Patch Management: Your First Line of Defense Against Cyberthreats
2020 was a watershed moment for the cybersecurity industry, as businesses embraced remote work models. The rush to adopt remote environments has created security gaps that could benefit hackers while overburdening employees, including cybersecurity teams.
While companies may not have complete control over how their employees use their skills to prevent intrusion, proper patch management may provide a backup defense against breaches.
What are the Consequences of a Deficient Patch Management System?
Expert hackers evade security infrastructure by targeting cloud tools such as dropbox, google drive, and dropbox in one of the most unexpected attacks. As they sync data between remote devices and internal organizational systems, these tools can pass malware undetected.
Other threats include:
- Watering hole attacks, in which hackers target users’ favorite websites and infect them with malware.
- Ransomware spreads via emails, compressed files, or PDFs.
- Errors made by users compromise code or cause malware to be installed.
- Duplicate mobile applications.
Companies should implement highly automated patch management systems that operate in a manner similar to zero-trust principles. Such systems can examine every computer that connects to an organization’s network and ensure that none poses a security risk that could jeopardize the company’s security.
This type of automation can detect threats and deploy fixes around the clock, making it more efficient than humans. It can ensure that all devices are updated to the latest versions before connecting to the network and provide insight into the areas where your IT team should focus its efforts.
Technology vendors are quick to deliver patches, usually within an hour of detection. However, their generic market approach does not ensure security against spearfishing attacks, which are custom-built with great care.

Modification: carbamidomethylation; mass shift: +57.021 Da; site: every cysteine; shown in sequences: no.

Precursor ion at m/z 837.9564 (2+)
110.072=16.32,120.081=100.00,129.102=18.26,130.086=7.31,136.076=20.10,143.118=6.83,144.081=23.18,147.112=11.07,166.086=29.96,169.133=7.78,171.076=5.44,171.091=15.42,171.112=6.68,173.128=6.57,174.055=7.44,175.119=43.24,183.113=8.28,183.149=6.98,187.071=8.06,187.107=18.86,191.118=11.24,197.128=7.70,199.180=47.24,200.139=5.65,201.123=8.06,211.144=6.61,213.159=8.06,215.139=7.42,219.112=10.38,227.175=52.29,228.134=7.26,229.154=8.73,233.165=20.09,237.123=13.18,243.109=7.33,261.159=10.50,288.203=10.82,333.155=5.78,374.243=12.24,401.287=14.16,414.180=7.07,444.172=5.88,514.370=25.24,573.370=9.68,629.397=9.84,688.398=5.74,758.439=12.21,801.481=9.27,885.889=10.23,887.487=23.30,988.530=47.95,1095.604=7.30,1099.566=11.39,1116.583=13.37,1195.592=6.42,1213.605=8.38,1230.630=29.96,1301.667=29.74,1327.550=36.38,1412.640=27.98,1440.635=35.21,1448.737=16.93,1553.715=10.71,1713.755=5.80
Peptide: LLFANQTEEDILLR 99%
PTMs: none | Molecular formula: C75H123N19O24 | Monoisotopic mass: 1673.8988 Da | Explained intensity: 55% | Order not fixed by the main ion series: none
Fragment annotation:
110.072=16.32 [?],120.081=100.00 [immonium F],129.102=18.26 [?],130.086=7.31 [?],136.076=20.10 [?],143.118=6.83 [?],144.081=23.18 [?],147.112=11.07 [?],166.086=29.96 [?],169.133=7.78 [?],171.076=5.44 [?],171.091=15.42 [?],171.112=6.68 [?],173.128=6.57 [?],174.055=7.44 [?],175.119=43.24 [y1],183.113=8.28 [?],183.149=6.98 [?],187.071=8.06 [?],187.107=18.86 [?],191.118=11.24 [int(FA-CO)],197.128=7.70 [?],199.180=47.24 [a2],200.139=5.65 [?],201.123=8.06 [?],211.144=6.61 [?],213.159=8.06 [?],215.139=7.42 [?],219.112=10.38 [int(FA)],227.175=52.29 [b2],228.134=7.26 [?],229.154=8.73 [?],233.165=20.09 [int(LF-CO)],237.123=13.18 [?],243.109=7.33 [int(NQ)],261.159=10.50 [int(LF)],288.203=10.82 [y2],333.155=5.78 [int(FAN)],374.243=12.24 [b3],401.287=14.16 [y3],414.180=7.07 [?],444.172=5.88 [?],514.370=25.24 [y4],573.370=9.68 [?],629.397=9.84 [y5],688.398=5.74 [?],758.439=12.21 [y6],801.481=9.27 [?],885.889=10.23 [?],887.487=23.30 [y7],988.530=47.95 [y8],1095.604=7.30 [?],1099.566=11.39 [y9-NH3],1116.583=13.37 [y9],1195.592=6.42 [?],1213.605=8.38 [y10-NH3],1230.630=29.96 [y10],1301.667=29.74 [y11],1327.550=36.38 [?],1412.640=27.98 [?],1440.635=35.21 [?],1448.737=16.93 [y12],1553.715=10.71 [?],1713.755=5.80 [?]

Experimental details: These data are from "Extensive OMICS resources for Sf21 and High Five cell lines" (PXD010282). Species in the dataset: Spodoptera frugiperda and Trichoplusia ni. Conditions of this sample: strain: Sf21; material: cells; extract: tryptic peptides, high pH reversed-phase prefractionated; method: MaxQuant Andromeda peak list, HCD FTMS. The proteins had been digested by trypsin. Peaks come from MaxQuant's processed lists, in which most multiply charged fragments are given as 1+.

Spearphishing attacks are socially engineered by experts to be as convincing as possible for a specific target. They can convincingly imitate the brand, incorporating assets such as logos, resembling names, and timely suspicious subjects/topics.
Phishing attacks are becoming more common, with a preference for URL-initiated exploits. Such threats have a high rate of patch adaptation, making it difficult for less resourceful organizations to remain competitive.
Employee and external infrastructure users can be educated on a regular basis to help reduce the frequency of such attacks.
It is also critical to implement a standardized patch management system across all devices in the organization. Corporates, for example, should implement a compliance datum across all managed environments within the organization.
Enterprises should also declare minimum compatible app versions and develop new solutions for affected areas. Having a baseline app version directs your security infrastructure’s attention to fewer threats, increasing its efficiency.
Other precautions include
- Devising backup plans in the event of a patch failure.
- Patches are tested in controlled environments to avoid disruption.
- Training personnel on the available contingencies to allow for a faster response in the event of a deployment malfunction.
- After each patch, confirm compliance.
- Consistency in patching programs is ensured.
Patch management protocols must at the very least include configuration assessment, perimeter hardening, user training, and a backup plan. Minor vulnerabilities, if not properly managed, can lead to financial losses, compliance irregularities, reputation damage, and operational disruption.